Where are the men?” The disturbing absence of men in non-Orthodox Jewish life has sparked a debate regarding not only Jewish programming for young men, but our cultural assumptions about how we raise them.
Popular child psychology works agree that we have “boy trouble” — although they don’t quite agree on what the trouble is. William Pollack’s Real Boys: Rescuing Our Sons from the Myths of Manhood and Peg Tyre’s The Trouble with Boys suggest that young men are emotionally shut down and confused by mixed messages and expectations. As a result they develop hyperactivity, depression, and violent tendencies. The new wisdom is that we need to focus on boy-specific needs and even go so far as to set up separate curricula and settings for boys.
Alternatively, Hara Estroff Marano’s A Nation of Wimps: The High Cost of Invasive Parenting, suggests that young men are being suffocated by “helicopter parenting.” Boys need to be thrust out of their digital and maternal cocoons, we’re told, or they’ll never gain a true sense of independence or “manliness.”
In the Jewish world, meanwhile, scholars have been focusing on the conflicting expectations of young Jewish men. In his 1997 work Unheroic Conduct: The Rise of Heterosexuality and the Invention of the Jewish Man, Daniel Boyarin sparked a new intellectual movement that sought to preserve and reinvent the gentle, studious, and “indoors” nature of the Jewish man, as opposed to the farm laborer, warrior, and “tough Jew” of Zionist mythology.
The good news is that the majority of young Jewish men today are at neither extreme of the spectrum. They are generally at ease with their maleness and their Jewishness, their sense of humor is warped without being neurotic, and they don’t divide the world neatly into “Jewish” and “non-Jewish.” These men do not have binary, archetypal, Woody Allen vs. Harvey Keitel views of Jewish manhood. Young Jewish actors like Jason Segel, Seth Rogen, and Shia Lebeouf — smart but not too nebbishy, good-looking but not hunks, emotionally open but willing to fight — represent a new balance and a new range of identities.
Young Jewish men I meet seem, like these actors, to fall somewhere between the Zionist vision of the new man and the yeshiva world’s vision of the house-bound scholar. Negative Jewish stereotypes persist, but this balance of qualities is proving so attractive that non-Jewish women have flocked to JDate. But with all that is positive and healthy about the development of young Jewish men, they seem to be dropping out of Jewish life in droves.
How can we reverse this trend? What kind of Jewish engagement will attract the majority of young men? Does the non-Orthodox world need to create programming that is exclusively for them?
I have been working with the largest track-able group of young Jewish adults in the United States — Birthright Israel alumni. Our comprehensive database and RSVPs to our events around the nation allow us to move beyond the hypothetical to pinpoint the specific kinds of events these young men have participated in during, say, the last six months.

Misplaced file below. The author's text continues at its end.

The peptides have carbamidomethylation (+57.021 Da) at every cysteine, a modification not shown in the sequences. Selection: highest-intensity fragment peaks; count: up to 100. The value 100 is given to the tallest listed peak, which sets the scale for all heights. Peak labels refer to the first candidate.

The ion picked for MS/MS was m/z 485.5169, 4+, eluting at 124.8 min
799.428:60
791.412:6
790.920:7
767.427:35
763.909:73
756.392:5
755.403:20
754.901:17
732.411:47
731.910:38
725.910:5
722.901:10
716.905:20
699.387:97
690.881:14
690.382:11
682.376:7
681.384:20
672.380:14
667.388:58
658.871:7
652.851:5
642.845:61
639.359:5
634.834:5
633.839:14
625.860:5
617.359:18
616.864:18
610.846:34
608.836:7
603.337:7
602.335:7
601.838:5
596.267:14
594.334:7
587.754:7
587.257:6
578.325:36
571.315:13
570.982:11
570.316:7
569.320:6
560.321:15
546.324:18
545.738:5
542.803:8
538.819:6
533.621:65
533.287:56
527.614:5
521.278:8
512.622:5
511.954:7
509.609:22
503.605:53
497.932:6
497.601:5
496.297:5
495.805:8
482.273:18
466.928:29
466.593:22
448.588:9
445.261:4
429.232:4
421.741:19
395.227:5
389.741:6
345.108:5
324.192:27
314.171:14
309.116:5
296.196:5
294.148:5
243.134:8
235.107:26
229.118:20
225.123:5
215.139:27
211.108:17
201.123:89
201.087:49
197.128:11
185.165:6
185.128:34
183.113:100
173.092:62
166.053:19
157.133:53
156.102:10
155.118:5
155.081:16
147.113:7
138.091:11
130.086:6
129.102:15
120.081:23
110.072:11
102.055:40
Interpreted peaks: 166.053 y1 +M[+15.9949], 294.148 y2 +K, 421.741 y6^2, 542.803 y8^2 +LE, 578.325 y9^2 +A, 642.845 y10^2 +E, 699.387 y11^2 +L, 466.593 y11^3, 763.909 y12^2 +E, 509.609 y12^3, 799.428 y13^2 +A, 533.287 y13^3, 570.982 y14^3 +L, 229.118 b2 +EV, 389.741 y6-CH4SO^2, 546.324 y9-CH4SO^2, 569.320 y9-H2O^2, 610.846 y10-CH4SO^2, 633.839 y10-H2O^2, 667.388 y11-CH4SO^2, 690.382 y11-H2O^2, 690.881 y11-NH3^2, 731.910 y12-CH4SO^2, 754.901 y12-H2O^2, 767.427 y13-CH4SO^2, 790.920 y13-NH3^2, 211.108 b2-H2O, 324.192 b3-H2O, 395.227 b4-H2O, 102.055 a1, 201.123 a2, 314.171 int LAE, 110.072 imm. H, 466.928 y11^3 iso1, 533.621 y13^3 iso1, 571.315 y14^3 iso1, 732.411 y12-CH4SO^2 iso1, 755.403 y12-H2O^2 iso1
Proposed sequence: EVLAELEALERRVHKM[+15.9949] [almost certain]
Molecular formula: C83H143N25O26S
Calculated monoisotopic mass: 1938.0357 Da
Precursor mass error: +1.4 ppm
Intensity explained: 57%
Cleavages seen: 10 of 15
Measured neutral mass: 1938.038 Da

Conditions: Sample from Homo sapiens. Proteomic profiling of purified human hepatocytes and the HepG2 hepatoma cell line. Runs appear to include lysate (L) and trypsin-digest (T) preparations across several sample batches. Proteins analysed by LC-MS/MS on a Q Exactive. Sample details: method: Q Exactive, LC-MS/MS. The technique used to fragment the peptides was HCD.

For example: Birthright Israel NEXT runs a large-scale home hospitality program around Shabbat. Its core element is a huge dinner for, on average, 14 guests. The gender split of hosts was nearly an exact match of Taglit-Birthright Israel’s overall numbers, roughly 52 percent women and 48 percent men. That means that in 2009, we had over 1,600 young male volunteers who hosted dinners for over 22,000 guests.
I’ve learned three things about young Jewish men: They like food, they like to cook, and they like to host guests in their home.
What don’t they like? Here’s an example: We run Hebrew-language ulpanim in 10 U.S. cities. Women outnumber men in these classes three to one.
So, what besides food does interest the men?
There are the obvious — sports and politics. If you want to see a successful Jewish program for men, meet my colleague Bennie Cohen from Atlanta and join him for a college football tailgating Shabbos. (I’m not sure but I think it involves barbecued kugel.) In every city where we run sports-related events, men are the majority of the attendees. Same thing goes for our Diplomatic Fellowship program with the Israel consulate — a majority of the applicants this past year were men.
But there are less obvious areas of men’s involvement. Two of my colleagues in Philadelphia started a jam session at a music studio where they play both rock/blues and Jewish music. The crowd has been mainly men, with the occasional female musician joining in.
Men are also attracted to what my friend Amos Kamil once termed “Outdoor Judaism.” Seventeen percent of the local peer-led events we sponsored this past year were outdoors-related. We’ve sponsored hikes with Jewish environmental educators in the mountains of northern and southern California, Havdala ceremonies on the beaches of south Florida and New Jersey, and sukka-hopping in Chicago. Judaism that happens outdoors can be relevant for men who will never set foot in a synagogue.
Will promoting these types of activities be the answer for how to re-engage men with Jewish life? If only the task were so easy. Young Jewish men outside of the Orthodox world are not seeking a community of Jewish men, or a Jewish community, period. What they are seeking is Jewish connection that is relevant to their lives. Our job as Jewish educators is to provide options that are both outdoors and indoors — to capture the beautiful paradox of the yeshiva boy who dreams of being a Zionist pioneer and the Zionist pioneer who dreams of studying in yeshiva.
As we consider how to address the absence of men in Jewish settings, we should take note of the places where men are participating in strong numbers. We should celebrate the complexity of male identities that are able to build from the last century’s modes of Jewish manhood and forge new forms of masculinity.